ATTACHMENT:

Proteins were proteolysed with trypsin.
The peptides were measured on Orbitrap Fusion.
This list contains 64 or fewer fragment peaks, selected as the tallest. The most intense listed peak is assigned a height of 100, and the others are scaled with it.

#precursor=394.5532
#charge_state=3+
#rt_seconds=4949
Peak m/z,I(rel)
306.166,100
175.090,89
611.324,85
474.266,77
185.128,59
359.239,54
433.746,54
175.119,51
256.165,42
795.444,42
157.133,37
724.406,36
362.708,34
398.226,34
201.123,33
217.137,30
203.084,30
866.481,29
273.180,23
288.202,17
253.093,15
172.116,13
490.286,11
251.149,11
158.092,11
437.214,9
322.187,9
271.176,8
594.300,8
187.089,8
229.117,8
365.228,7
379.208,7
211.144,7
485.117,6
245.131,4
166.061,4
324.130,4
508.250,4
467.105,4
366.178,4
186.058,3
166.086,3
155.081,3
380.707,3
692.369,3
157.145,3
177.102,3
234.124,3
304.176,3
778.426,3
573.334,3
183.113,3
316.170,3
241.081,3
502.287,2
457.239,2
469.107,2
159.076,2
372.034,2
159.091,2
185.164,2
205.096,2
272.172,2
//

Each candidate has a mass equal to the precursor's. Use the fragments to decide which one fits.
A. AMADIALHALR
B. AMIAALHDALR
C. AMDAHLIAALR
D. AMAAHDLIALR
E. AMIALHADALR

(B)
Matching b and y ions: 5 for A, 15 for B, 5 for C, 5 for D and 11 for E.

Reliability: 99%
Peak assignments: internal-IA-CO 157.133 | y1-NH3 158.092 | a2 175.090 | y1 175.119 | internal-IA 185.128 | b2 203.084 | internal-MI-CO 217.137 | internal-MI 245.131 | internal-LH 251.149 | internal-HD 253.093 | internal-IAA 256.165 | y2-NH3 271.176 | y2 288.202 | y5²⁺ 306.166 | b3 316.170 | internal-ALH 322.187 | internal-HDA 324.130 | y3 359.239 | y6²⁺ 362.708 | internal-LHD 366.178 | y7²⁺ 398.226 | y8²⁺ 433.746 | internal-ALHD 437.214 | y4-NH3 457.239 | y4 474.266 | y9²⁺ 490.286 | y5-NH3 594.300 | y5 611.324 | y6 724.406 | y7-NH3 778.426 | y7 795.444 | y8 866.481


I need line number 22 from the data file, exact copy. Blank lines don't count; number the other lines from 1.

201.123,33